The 2014 NBA Draft Lottery was a disappointing day for the Los Angeles Lakers. Despite the fact that they finished the 2013-14 season with the sixth-worst record in the league, they ended up with the No. 7 pick in the draft because the Cleveland Cavaliers defied the odds and won the No. 1 overall pick. Going into the lottery, the Cavaliers had a 1.7% chance of landing the No. 1 pick.
However, as disappointing as the night was for them, they still had a high draft pick to kick their rebuild off with, or use in a trade. At the time, the No. 7 pick was their highest draft selection since they drafted James Worthy with the No. 1 overall pick in 1982.
The Lakers ended up keeping the pick and drafting Julius Randle, a high-energy power forward out of the University of Kentucky. Even with the help of hindsight, that pick is defensible, but had they moved a few spots forward instead of backwards, they would have had the opportunity to draft three-time All-Star center Joel Embiid.
Embiid has an injury history that dates back to well before he was drafted with the No. 3 overall pick, but when he’s healthy, he’s one of the most dominant big men in the NBA, and his personality is perfect for Los Angeles.
That’s probably why Embiid himself wanted the Lakers draft him, according to an excerpt from Yaron Weitzman’s new book Tanking to the Top: The Philadelphia 76ers that was published on Bleacher Report on Tuesday (emphasis mine):
That wasn’t good enough for the Cavaliers. Griffin had a mandate from ownership to win and needed a player who could immediately help the team. Even if he wanted to take Embiid, the Cavaliers’ doctors wouldn’t give him the green light. The Bucks, meanwhile, had locked in on Parker, another Tellem client, at No. 2, and anyway, Embiid had no interest in playing there. “That place is corny,” he told Nyam. What he really wanted was to fall to the Lakers at No. 7. He’d been living in Los Angeles and grown comfortable in the city. “Work your magic,” he told Tellem. Tellem knew there was no chance of Embiid plunging that far, so instead he and Nyam sold Embiid on Philadelphia. Tellem had grown up there. Nyam had moved there to play high school basketball. It took a bit, but Embiid bought in.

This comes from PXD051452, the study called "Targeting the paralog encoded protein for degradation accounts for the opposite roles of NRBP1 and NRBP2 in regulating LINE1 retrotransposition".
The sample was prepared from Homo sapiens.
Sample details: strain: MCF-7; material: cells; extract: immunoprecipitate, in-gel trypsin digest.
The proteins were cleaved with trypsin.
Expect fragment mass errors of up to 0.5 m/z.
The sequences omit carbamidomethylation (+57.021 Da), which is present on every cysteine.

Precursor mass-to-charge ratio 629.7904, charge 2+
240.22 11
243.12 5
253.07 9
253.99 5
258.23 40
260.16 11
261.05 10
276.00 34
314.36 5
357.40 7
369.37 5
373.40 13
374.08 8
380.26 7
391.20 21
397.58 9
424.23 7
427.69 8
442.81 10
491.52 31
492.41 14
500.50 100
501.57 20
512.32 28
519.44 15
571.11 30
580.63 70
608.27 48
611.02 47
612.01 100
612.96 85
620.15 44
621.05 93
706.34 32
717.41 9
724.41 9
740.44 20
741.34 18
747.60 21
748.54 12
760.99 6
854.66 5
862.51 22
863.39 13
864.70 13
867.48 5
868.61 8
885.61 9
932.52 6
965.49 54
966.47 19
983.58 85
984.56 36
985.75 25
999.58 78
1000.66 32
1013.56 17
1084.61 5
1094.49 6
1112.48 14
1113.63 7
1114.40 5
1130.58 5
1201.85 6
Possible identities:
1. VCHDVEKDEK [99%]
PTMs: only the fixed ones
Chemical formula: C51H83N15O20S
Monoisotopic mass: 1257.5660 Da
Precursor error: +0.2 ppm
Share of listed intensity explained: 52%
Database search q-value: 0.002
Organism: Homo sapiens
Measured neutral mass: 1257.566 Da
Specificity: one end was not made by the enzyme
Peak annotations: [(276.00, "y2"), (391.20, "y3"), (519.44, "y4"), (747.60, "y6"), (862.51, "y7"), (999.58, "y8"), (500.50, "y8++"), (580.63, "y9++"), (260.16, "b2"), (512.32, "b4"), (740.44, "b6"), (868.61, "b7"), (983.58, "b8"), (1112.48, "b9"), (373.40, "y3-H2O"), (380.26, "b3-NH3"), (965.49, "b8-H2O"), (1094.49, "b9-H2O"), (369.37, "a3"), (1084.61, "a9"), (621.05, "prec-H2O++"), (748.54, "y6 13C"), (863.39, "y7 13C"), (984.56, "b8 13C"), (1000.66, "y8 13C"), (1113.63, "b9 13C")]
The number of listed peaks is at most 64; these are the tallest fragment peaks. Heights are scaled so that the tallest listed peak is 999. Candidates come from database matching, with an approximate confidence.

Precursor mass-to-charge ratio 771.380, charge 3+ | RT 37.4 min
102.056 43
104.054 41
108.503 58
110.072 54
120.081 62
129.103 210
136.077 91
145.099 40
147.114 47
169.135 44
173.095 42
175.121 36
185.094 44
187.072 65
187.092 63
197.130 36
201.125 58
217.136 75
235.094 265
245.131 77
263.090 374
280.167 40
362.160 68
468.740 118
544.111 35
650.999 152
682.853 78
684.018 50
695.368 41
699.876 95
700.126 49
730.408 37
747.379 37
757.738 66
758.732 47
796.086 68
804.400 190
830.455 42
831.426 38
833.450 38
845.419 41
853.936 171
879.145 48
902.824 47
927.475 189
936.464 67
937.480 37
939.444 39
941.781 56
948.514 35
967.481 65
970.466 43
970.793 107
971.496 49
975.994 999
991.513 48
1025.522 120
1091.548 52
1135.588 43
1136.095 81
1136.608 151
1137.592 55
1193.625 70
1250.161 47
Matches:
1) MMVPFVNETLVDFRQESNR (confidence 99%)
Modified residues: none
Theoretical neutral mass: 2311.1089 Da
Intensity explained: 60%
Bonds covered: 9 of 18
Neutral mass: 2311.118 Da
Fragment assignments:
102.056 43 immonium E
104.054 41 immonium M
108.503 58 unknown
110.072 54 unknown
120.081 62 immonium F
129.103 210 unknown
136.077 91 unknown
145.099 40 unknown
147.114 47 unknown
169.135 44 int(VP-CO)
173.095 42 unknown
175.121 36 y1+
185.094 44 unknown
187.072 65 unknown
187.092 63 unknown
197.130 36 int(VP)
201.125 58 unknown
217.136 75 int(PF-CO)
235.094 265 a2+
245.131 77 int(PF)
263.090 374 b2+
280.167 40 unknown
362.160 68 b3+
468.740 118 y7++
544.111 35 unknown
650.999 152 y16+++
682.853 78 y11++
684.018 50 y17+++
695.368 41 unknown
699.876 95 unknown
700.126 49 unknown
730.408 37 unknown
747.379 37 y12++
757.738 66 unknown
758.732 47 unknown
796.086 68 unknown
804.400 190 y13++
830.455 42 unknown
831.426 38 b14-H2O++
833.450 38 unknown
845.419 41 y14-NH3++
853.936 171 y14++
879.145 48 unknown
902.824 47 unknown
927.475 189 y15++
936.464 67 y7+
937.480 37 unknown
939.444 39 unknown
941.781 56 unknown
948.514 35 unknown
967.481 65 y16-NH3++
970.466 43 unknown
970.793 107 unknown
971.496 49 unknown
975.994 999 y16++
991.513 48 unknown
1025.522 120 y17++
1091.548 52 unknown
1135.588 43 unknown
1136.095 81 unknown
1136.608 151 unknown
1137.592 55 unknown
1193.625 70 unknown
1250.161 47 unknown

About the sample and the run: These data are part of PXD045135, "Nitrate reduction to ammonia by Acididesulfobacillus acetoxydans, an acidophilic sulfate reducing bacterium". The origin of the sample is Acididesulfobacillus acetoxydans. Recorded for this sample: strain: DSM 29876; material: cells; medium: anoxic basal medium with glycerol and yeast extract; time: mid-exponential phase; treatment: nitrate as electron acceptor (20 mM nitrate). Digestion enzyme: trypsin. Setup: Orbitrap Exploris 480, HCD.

If the Sixers wanted him, he was theirs.
Of course, Embiid wouldn’t have have changed the Lakers’ fortunes in the 2014-15 or 2015-16 seasons because he sat out of his first two seasons with a stress fracture in his foot, but he would have been the perfect building block for the post-Kobe Bryant era with D’Angelo Russell and Brandon Ingram. Beyond that, it’s hard to guess which direction the Lakers would have gone with Embiid on the roster.
Would they have still ended up with the No. 2 pick in the 2017 NBA Draft? Would they have been a more attractive free agent destination in 2017? Would they still have gotten to sign LeBron James? And would they have been just as patient as the Philadelphia 76ers were with Embiid and offered him a $148 million contract extension in his second season?
There’s no telling, but it’s a fun alternate reality to think about, and who knows? Maybe Embiid will team up with Anthony Davis and another superstar forward — one from Greece, perhaps — when he hits unrestricted free agency in 2023. After all, who wouldn’t want to play with two NBA champions in their prime?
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